How Do I Make an Offer When I Buy a House?

It’s exciting when you make an offer on a house. You’ve spoken with your lender, understand how much you’re qualified to purchase and have now decided on a home you love.

You’re ready to take the next step, but don’t take this part of the process lightly – it’s very important. And if your offer is accepted, you will be legally bound to the contract.document-428338_1280

Here’s how ensure your offer makes good sense.

  1. Low offers don’t always win

In a market where inventory is low, there usually are multiple offers and making a low offer will not get you the home.The first thing you need to know is that you don’t HAVE to make an offer below asking price on any house. Rely on your real estate agent to guide you into the proper price and know if the home will have multiple offers. If you love the house, and it’s priced right already, you could be taking a risk by making a low offer.

The best deals on the market still sell quickly, with much demand, and houses that are bargain priced don’t last long. It’s just that the “bargain prices” are much lower now than they used to be. So, if you find a house that you absolutely love, and it’s already priced right—think carefully before you make a low offer. Someone else may snatch it up first.

  1. Determine the Value

The first step in making an offer on a house is to determine the value of the home. Your real estate agent can do a lot of the legwork for this part. Gather a list of “comp’s” (or comparables) in the neighborhood. These are similar properties that have sold recently. Focus on the sold houses, and the current listings that are available in your area. The fewer homes on the market, the higher the demand.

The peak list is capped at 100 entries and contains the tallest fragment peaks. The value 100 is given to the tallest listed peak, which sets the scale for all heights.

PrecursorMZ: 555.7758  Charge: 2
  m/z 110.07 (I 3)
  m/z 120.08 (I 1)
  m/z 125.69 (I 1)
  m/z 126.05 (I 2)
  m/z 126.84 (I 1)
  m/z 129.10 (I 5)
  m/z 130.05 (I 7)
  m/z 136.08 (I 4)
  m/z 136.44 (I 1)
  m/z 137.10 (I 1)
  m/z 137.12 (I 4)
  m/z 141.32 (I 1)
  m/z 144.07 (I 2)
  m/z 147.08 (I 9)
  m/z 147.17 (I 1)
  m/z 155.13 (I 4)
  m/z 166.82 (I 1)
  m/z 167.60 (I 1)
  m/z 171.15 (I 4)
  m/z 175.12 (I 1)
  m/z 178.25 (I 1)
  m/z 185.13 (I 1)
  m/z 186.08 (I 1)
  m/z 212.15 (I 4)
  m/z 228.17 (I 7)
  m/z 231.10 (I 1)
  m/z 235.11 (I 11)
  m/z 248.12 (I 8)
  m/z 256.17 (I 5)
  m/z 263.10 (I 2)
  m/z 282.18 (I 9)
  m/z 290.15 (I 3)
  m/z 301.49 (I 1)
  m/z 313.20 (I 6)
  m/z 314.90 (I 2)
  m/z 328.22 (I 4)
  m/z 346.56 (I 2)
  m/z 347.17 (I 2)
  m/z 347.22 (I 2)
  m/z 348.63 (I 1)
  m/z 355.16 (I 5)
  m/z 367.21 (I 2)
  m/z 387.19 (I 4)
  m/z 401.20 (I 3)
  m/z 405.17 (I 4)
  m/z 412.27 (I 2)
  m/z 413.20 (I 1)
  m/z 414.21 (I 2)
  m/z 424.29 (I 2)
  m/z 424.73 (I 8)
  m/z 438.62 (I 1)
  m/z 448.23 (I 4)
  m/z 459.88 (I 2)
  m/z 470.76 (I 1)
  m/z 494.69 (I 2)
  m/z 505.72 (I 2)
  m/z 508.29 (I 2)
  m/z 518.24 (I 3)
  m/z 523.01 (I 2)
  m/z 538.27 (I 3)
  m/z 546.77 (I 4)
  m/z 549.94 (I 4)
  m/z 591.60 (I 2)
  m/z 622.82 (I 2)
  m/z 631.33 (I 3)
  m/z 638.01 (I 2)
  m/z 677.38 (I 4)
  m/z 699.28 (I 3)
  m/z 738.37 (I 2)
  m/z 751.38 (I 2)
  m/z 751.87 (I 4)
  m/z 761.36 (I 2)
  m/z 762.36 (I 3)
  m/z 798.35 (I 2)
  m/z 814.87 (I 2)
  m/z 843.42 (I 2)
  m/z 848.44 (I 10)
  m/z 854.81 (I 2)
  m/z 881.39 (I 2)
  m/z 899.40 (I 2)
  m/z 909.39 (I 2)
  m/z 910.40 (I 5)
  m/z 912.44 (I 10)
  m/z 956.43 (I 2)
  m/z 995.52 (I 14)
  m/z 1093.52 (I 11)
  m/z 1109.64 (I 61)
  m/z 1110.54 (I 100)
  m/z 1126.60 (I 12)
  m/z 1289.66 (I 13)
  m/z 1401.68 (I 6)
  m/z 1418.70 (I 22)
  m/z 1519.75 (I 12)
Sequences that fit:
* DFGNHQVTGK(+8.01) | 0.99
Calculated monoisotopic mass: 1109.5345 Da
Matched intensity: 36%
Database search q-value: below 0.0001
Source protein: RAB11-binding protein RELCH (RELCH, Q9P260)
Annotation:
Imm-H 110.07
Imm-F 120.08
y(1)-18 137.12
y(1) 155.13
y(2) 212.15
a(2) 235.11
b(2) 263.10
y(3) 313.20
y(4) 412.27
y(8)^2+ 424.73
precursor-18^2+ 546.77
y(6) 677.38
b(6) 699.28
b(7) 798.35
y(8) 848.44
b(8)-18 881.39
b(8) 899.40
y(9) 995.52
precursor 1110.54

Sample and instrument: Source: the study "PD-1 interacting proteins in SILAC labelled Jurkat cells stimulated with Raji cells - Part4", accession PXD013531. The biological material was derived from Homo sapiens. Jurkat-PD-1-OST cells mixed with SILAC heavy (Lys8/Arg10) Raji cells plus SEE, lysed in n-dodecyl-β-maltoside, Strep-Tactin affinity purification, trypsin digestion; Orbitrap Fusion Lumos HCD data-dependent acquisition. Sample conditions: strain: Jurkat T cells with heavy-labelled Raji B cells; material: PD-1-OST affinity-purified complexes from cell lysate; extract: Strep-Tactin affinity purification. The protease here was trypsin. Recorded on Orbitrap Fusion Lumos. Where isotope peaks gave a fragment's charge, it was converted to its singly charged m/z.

Make adjustments in price for differences in the homes, such as:

  • Living area square footage
  • Number of bedrooms
  • Number of bathrooms
  • Lot size & location
  • Extras, such as a pool or fireplace
  • Condition

Rely on your agent to know the price you should offer as they talk to other agents, know what price other similar properties sold for,  how many other offers will be on that property, and can tell you whether they feel your offer price will actually be competitive enough to potentially get the home into contract.

  1. Contract Contingencies

After you’ve decided on an offer price, have your real estate agent write it up. There will usually be appropriate contingencies to the offer, for appraisal, financing, etc. A contingency is a condition that must be met before the contract becomes fully valid. Some people, in order to have a more competitive offer, write without a contingency. If you are financing the new home, you will need a contingency “unless” you have a full approval from your lender before you offer. Many lenders offer full credit approvals, where you can go into an offer w/o the financing contingency, and just need to ensure the property appraises and has no other issues. No financing contingency helps out tremendously when you are competing with “all cash offers”.

Another contingency is for home inspections. You’ll usually want a general home inspection to ensure that the house is actually in the condition you expect. Often sellers already have the inspections for you to review before making an offer so check with your agent as this will save time and money.

It’s an exciting experience to buy a house in the Bay Area. But before you do, make sure that you make a smart offer on the home. You want your offer to allow you to get the right price on the home, plus you want to make sure that you’re protected in the process.

In buying a home, work closely with your real estate agent, and your loan agent, and you will save yourself a world of trouble down the road. The path to homeownership is exciting, when you work on it correctly. To learn more about purchasing a home in the Bay Area, contact me today. I would love to help you through each step of the loan approval process.

Contact me today at 408-506-0542, or email to

Loan Star Lending NMLS# 181709 – CA# 603K799

Karen Cimera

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